Measuring the Doppler shift in a ‘daytime’ stellar spectrum

The following spectral image was taken during the day on January 25th, 2016. It shows a spectrum of Alpha Centaurus superimposed on the background solar (sky) spectrum. This high resolution Lhires III spectral image spans about 130Å in the ‘green’ part of the EMS.


As a type G2V star, Alpha Centaurus exhibits the same absorption features as the sun.

Careful inspection shows that the lines in the spectrum of Alpha Centaurus are ‘shifted’ by a few pixels towards the blue.


This is Doppler shift – a result of the star’s negative radial velocity relative to the Earth (ie, Alpha Centaurus is moving towards us).

Two of the lines on the solar spectrum belong to iron, indicated on the image below at wavelengths of 5371.5 and 5424.1 Angstroms respectively.


The distance between these two known lines can be measured by zooming in on the image and counting the pixels. Between these two iron lines there are 258 pixels, corresponding to a difference of 52.6 Angstroms.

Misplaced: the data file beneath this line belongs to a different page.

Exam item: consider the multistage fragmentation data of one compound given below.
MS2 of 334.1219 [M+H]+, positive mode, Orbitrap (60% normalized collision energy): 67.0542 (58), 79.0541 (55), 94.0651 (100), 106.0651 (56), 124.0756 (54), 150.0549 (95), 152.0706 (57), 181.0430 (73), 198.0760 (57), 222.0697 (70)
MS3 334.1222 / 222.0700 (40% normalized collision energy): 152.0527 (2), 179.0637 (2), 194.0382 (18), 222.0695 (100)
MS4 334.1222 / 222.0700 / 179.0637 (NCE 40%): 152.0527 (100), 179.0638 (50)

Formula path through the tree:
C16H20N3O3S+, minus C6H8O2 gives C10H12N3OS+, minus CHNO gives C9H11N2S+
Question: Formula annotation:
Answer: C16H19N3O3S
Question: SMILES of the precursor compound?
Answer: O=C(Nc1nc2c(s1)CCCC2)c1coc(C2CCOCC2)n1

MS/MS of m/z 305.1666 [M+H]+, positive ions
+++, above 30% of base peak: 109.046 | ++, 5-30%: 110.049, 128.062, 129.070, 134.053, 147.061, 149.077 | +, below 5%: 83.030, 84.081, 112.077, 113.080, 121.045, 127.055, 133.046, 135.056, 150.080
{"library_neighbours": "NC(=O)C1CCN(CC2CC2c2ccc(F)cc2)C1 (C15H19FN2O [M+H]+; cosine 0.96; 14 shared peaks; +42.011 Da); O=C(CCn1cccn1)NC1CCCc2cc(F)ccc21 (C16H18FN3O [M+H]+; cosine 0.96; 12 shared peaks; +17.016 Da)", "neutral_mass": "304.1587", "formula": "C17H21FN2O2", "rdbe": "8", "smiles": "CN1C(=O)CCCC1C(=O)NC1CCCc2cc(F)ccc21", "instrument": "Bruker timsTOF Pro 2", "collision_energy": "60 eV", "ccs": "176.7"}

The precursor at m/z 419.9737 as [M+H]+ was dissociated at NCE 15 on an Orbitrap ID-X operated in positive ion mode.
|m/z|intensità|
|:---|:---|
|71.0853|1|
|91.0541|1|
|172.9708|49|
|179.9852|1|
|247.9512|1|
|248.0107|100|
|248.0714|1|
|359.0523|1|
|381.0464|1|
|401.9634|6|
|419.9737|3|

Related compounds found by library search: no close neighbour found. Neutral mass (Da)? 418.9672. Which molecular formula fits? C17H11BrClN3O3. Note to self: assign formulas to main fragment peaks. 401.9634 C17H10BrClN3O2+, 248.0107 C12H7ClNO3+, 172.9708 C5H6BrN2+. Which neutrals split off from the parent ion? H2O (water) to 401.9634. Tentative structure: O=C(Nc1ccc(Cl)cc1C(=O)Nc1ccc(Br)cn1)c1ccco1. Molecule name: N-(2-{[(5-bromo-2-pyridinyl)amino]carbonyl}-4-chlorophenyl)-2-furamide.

5424.1Å – 5371.5Å = 52.6Å

Accordingly, the spectral dispersion is:

52.6 ÷ 258 = 0.2Å/pixel

Zooming in and counting pixels again, we see that there are approximately 4 pixels between The 5424.1Å line in the solar spectrum, and the corresponding blue shifted line in the spectrum of Alpha Centaurus.


The Doppler shift is:

4 x 0.2 = 0.8Å

Or, as it is a shift towards the blue:

-4 x 0.2 = -0.8Å

The non-relativistic radial velocity of Alpha Centauri is determined using the formula:


(Velocity equals the speed of light times the shift in wavelength divided by the wavelength.)

v = 300,000 x -0.8 ÷ 5424.1 = -44.2 km/s

A heliocentric velocity of 20.0 km/s for alpha Centaurus on the 25th January was determined using tools is ISIS. Taking this into account we get an actual radial velocity of:

-44.2 + 20.0 = -24.2 km/s.

The published radial velocity from SIMBAD shows a value of alpha Centaurus is -22.3 km/s.



This entry was posted in Spectroscopy. Bookmark the permalink.